The use of parchment as a drawing surface declined rapidly in the second half of fifteenth century with the greater availability of paper. More costly than paper, parchment lends itself to fine detail and high finish. More durable than paper, parchment was selected for model books, which were intended to be passed down between generations in a workshop and for legal documents such as contract drawings. Since it absorbs pigment well, parchment supports rich contrasts of light and dark.
PASTEL – Pastels are an almost pure pigment, lightly bound together by a gum into chalk-like stick for drawing. Except for the most saturated hues, a filler or base of pulverized white chalk is usually mixed with the pulverized pigment. Pastels have a fine texture and are dry because they contain no oil. They thus preserve the brilliance of the pigment with no oil to darken them. However they crumble easily and require a grainy paper with some tooth to hold their strokes. The dry pigment on the surface of the paper is very fragile and must be preserved carefully with a fixative that will not affect the matte texture of the pastel. Nevertheless, unlike oil paint, pastel is easy to handle and allows draftsmen and women to express themselves directly in full color. Since pastels require no drying time, an artist can rework a drawing immediately. Colors and values can be blended easily or a variety of colored strokes can be place side by side.
Pastels come in a wide variety of hues and in many tints and shades of those hues. Compared to most oil paintings, however, pastel colors appear more luminous, although frequently they are pale. (Deep darks are quite possible in the medium.) Pastels may have a delicacy, a blurred, velvety quality, even when the artist is attempting a sharp definition of reality. With their considerable range of color and the ease of blending them, artists were often induced to create with this drawing medium works of art that have the appearance of paintings.
The Renaissance artist Leonardo da Vinci knew about pastels and added touches of yellow and brown pastel to his chalk portrait of Esabelle d’Este (Louvre). His drawing began the trend to use pastels in preparation for painting portraits. In the sixteenth century, Federico Barocci combined a few pastel colors with natural red, white, and black chalks to fashion auxiliary cartoons of the heads in his paintings. Robert de Nanteuil made accomplished pastel portraits as finished works in the mid seventeenth century, as did Joseph Vivien in the early eighteenth. But it was the Venetian artist Rosalba Carriera who first made pastel a popular medium in the early eighteenth century. Carriera not only made the use of pastel fashionable, she also established in her work models of lightness and charm that became standards for the Rococo style.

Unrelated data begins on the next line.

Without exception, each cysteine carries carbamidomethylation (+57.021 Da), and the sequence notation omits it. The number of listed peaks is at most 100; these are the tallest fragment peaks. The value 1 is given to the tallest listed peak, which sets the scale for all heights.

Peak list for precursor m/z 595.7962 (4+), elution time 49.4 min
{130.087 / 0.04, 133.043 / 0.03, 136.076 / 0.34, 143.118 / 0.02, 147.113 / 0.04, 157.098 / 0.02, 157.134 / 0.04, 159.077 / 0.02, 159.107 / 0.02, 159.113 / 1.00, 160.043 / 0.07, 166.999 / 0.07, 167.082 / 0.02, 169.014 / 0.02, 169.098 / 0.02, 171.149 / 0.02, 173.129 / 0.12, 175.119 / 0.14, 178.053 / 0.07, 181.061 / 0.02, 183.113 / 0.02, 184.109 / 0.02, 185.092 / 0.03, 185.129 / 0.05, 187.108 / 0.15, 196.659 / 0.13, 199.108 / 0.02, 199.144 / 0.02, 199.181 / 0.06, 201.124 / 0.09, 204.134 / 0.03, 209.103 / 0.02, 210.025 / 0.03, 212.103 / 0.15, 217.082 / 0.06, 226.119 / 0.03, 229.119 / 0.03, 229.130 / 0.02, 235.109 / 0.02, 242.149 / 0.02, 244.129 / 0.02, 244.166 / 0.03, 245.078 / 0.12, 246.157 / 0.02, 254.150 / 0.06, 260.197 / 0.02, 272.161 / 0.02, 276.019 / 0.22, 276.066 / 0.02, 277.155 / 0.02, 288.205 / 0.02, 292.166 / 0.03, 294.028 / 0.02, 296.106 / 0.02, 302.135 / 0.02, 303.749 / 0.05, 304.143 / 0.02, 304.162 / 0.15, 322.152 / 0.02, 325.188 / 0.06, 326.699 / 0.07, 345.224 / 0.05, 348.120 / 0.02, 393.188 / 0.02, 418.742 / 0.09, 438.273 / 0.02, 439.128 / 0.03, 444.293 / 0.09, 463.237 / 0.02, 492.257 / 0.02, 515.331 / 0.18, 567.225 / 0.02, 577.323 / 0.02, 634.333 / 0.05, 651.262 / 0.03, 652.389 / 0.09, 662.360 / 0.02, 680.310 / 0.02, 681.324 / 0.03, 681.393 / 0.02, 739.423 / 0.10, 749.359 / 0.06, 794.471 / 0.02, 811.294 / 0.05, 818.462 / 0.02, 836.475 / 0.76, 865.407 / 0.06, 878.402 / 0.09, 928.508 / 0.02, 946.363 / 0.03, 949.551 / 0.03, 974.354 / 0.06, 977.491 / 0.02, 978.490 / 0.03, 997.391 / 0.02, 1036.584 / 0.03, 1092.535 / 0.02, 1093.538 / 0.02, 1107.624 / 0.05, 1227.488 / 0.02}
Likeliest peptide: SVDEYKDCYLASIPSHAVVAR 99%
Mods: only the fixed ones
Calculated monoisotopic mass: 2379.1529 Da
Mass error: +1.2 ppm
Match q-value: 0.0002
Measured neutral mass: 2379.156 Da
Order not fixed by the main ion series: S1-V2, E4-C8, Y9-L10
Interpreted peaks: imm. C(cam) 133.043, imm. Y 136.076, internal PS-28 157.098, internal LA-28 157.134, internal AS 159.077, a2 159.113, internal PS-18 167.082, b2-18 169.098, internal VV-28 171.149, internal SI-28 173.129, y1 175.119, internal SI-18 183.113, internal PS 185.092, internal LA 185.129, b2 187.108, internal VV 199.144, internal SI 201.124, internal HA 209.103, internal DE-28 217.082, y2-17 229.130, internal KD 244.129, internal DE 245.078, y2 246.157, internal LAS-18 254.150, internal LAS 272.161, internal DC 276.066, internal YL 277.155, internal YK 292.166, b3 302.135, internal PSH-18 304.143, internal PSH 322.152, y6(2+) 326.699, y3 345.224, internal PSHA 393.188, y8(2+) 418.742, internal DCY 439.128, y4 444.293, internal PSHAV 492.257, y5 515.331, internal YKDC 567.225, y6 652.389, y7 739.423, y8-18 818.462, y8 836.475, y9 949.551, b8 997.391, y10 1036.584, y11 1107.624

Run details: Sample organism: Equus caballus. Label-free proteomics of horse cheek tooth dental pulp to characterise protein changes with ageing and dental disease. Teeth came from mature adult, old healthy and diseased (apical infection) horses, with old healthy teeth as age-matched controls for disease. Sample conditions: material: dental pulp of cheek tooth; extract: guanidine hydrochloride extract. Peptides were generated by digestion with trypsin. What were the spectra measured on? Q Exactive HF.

The late nineteenth century was another great period of pastel drawing. Delacroix, Boudin, and Monet caught fleeting outdoor light and color in pastel landscapes. After 1885 Degas switched from oil paints to pastel to achieve a luminous, richly textured, and richly colored surface. Sometimes he sprayed his pastels with water so he could manipulate the colors with a brush. Degas also applied the colors in layers, one color over another. The layering was made possible by spraying the preliminary layers with a fixative, whose secret Degas never divulged. Unmixed and layered, his pastel colors anticipate the vivid color of early twentieth‑century painting. The Symbolist Odilon Redon explored beyond reality in pastel colors.
PEN – A pen is a drawing instrument with a chamber to hold a supply of ink and a nib that releases the ink gradually when it touches the surface. For centuries, pens were made from quills or reeds whose hollow centers held a small amount of ink. The tips of the reed or quill were cut to points of various sizes and shapes.
Pens with steel tips were introduced only at the end of eighteenth century and first successfully manufactured in quantity in the 1830s. The hard metal tip gives control and accuracy to the pen but may also scratch its way across the paper. Many artists in the nineteenth century still preferred the fluid and flexible quill. The ballpoint pen was invented in Argentina in the late 1930s by the Hungarian László József Biró. Pens based on Biró’s design appeared on the American market in 1945. Low cost and low maintenance, a typical ballpoint pen requires somewhat more pressure to make its mark than a fountain pen or quill but has a seemingly endless and endlessly consistent flow of ink. Yukio Horie invented the felt-tip pen in 1962 for the Tokyo Stationery Company.